Let the children come to me

Around the time they reach the age of three, children tend to become prone to separation anxiety.   When Mom and Dad go out, the kids are left in the hands of a babysitter.   But the younger children are not old enough to realize that Mom and Dad will be back in just a few hours.   They think their parents will never come back.   So they grow anxious and cry, sometimes uncontrollably.   Then, they are greatly relieved when Mom and Dad come home.

Imagine how Jesus’ heart breaks over the millions of children whose fears of being abandoned are actually justified—the ones whose parents have been taken away from them because of war, famine, ethnic cleansing, and human trafficking.   Many more children go for days without food, others struggle with addictions.   Some have been forced to join militias, and still others become slaves in oppressive sweatshops and dank, dark mines.

These are the children that Jesus especially wants to draw to his side.   These vulnerable, innocent, and hurting little ones are the ones he asks us to reach out and help.

What we can do

First, we can spend a little time each day praying for all of the children who are suffering and alone.   Let us remember that all it would take is a slight change of history, and we could be in these children’s shoes.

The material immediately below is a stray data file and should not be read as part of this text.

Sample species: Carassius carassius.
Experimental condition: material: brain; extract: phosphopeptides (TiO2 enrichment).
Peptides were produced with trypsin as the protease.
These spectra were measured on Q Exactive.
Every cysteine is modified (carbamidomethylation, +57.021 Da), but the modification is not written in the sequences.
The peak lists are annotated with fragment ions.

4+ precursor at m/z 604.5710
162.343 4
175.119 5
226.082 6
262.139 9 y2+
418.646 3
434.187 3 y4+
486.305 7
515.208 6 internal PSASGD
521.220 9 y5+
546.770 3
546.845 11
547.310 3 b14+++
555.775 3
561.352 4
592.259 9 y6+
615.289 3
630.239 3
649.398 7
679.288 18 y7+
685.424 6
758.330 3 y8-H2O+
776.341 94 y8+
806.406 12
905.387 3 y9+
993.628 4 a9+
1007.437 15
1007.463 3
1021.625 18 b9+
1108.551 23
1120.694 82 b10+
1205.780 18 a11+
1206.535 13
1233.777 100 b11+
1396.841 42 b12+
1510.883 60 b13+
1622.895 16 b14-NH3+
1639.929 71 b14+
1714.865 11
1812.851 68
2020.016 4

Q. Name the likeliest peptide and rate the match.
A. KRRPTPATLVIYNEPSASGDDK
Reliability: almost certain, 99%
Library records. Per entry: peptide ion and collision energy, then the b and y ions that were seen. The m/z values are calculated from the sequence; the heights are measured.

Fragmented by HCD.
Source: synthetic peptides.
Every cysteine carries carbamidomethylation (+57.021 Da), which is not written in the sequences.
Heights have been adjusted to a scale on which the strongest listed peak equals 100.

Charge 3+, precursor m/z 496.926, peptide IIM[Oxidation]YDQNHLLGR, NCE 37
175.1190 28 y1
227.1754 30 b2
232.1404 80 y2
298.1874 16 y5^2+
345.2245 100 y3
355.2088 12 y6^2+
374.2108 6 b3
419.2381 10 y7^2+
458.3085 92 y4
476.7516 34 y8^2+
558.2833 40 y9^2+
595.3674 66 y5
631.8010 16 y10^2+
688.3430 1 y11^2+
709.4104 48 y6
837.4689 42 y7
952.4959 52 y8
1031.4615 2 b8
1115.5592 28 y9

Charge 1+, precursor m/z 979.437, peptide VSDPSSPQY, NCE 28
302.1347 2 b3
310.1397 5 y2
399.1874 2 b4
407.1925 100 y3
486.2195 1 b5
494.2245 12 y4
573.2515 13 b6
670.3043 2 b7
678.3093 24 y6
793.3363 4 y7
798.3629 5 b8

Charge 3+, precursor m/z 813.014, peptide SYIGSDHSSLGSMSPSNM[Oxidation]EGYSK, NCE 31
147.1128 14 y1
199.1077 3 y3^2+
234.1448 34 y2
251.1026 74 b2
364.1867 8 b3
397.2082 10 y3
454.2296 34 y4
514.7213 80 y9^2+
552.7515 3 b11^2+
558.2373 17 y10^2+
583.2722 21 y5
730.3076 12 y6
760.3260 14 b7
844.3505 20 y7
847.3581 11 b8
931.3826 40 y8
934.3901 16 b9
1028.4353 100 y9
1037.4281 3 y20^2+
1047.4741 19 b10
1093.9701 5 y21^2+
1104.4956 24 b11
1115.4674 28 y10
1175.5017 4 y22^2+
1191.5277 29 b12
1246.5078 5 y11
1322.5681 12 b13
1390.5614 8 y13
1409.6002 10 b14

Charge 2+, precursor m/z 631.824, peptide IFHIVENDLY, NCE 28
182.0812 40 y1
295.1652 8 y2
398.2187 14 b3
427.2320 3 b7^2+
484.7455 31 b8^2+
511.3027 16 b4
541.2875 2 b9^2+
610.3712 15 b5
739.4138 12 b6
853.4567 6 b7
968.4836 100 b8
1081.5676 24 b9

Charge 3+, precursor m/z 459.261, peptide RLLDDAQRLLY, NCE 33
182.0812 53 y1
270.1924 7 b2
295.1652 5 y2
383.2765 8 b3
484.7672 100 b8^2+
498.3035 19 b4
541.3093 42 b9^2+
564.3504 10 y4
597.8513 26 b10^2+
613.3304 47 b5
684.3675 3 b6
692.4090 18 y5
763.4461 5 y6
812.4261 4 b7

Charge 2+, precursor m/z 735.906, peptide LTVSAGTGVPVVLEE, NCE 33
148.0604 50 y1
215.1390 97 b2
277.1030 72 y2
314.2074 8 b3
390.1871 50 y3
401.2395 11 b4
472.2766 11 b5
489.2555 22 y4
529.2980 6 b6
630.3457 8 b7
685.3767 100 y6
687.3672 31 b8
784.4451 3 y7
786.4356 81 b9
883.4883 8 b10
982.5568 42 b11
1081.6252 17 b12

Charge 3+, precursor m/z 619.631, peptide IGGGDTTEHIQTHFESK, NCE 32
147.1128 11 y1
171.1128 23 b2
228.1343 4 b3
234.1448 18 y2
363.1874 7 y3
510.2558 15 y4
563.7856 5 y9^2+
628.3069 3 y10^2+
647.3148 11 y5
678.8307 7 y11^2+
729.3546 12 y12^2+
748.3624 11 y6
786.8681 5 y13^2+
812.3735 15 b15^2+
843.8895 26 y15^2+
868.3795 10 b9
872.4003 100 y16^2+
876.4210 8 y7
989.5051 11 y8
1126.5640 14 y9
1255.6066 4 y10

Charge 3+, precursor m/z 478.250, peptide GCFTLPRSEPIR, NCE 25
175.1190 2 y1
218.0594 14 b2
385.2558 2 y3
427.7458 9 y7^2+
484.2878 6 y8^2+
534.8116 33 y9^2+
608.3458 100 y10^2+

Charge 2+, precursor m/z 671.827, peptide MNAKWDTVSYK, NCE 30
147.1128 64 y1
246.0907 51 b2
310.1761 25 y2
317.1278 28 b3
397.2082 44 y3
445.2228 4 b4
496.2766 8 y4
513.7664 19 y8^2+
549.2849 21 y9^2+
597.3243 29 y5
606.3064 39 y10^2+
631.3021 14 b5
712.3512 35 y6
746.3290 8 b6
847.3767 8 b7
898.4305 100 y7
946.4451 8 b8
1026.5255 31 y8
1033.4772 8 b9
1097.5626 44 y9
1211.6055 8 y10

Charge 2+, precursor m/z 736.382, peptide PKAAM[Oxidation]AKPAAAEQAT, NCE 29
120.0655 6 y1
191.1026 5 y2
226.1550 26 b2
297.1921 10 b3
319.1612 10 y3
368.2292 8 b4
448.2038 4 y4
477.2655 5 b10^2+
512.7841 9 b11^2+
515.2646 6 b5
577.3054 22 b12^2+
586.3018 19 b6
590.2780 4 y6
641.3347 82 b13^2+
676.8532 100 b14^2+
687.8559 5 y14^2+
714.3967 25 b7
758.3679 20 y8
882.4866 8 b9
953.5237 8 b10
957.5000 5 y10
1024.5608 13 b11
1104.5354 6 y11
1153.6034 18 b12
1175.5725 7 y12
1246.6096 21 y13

Second, let us look at our own surroundings.   Is there something we can do to help children in our local area?   Is there a Big Brothers or Big Sisters branch that needs our help?   Or perhaps an arm of our local St. Vincent de Paul Society?

Third, we can sacrifice and try to put aside a few dollars each month to donate to an organization that specifically helps children.   A number of local and national Catholic organizations have set up centers in poor countries.   Surely they can use our help to fulfill their mission.

Be especially close to the most vulnerable

Children are a beautiful gift from God.   That is why Jesus asks us to do what we can to help them come to him.   Can we reach out and share his love with these, the least of our brothers and sisters?

-word among us